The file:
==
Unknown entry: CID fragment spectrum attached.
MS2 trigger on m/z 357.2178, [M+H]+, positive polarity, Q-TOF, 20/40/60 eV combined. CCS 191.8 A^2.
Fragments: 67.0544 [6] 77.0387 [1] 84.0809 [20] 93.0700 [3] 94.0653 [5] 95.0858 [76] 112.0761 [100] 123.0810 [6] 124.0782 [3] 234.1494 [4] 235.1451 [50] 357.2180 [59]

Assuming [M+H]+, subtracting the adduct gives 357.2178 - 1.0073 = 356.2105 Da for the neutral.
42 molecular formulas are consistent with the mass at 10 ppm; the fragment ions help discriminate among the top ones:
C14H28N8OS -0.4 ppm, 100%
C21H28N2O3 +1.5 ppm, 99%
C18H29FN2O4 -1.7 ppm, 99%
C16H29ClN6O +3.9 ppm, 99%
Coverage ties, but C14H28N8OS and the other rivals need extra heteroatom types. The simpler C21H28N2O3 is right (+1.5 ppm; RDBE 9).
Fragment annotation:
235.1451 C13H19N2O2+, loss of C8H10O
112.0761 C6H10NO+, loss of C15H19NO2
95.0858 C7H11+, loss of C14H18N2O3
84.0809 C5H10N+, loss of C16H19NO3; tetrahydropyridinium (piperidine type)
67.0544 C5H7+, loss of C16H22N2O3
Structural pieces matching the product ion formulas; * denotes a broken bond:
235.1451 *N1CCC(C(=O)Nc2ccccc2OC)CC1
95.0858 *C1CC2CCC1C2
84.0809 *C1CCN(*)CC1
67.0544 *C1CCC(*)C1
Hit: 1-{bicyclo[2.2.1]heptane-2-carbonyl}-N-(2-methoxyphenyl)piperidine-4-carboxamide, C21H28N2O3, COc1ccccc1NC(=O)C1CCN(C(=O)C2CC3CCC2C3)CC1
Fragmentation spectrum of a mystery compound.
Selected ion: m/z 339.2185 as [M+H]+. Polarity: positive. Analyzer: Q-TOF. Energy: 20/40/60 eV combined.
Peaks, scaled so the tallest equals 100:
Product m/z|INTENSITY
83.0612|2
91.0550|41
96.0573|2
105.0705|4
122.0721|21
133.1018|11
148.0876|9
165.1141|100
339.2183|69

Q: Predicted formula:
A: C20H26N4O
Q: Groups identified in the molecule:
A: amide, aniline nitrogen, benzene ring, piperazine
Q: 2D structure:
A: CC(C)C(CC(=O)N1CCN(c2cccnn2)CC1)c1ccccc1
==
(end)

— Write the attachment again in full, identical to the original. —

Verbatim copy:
Unknown entry: CID fragment spectrum attached.
MS2 trigger on m/z 357.2178, [M+H]+, positive polarity, Q-TOF, 20/40/60 eV combined. CCS 191.8 A^2.
Fragments: 67.0544 [6] 77.0387 [1] 84.0809 [20] 93.0700 [3] 94.0653 [5] 95.0858 [76] 112.0761 [100] 123.0810 [6] 124.0782 [3] 234.1494 [4] 235.1451 [50] 357.2180 [59]

Assuming [M+H]+, subtracting the adduct gives 357.2178 - 1.0073 = 356.2105 Da for the neutral.
42 molecular formulas are consistent with the mass at 10 ppm; the fragment ions help discriminate among the top ones:
C14H28N8OS -0.4 ppm, 100%
C21H28N2O3 +1.5 ppm, 99%
C18H29FN2O4 -1.7 ppm, 99%
C16H29ClN6O +3.9 ppm, 99%
Coverage ties, but C14H28N8OS and the other rivals need extra heteroatom types. The simpler C21H28N2O3 is right (+1.5 ppm; RDBE 9).
Fragment annotation:
235.1451 C13H19N2O2+, loss of C8H10O
112.0761 C6H10NO+, loss of C15H19NO2
95.0858 C7H11+, loss of C14H18N2O3
84.0809 C5H10N+, loss of C16H19NO3; tetrahydropyridinium (piperidine type)
67.0544 C5H7+, loss of C16H22N2O3
Structural pieces matching the product ion formulas; * denotes a broken bond:
235.1451 *N1CCC(C(=O)Nc2ccccc2OC)CC1
95.0858 *C1CC2CCC1C2
84.0809 *C1CCN(*)CC1
67.0544 *C1CCC(*)C1
Hit: 1-{bicyclo[2.2.1]heptane-2-carbonyl}-N-(2-methoxyphenyl)piperidine-4-carboxamide, C21H28N2O3, COc1ccccc1NC(=O)C1CCN(C(=O)C2CC3CCC2C3)CC1
Fragmentation spectrum of a mystery compound.
Selected ion: m/z 339.2185 as [M+H]+. Polarity: positive. Analyzer: Q-TOF. Energy: 20/40/60 eV combined.
Peaks, scaled so the tallest equals 100:
Product m/z|INTENSITY
83.0612|2
91.0550|41
96.0573|2
105.0705|4
122.0721|21
133.1018|11
148.0876|9
165.1141|100
339.2183|69

Q: Predicted formula:
A: C20H26N4O
Q: Groups identified in the molecule:
A: amide, aniline nitrogen, benzene ring, piperazine
Q: 2D structure:
A: CC(C)C(CC(=O)N1CCN(c2cccnn2)CC1)c1ccccc1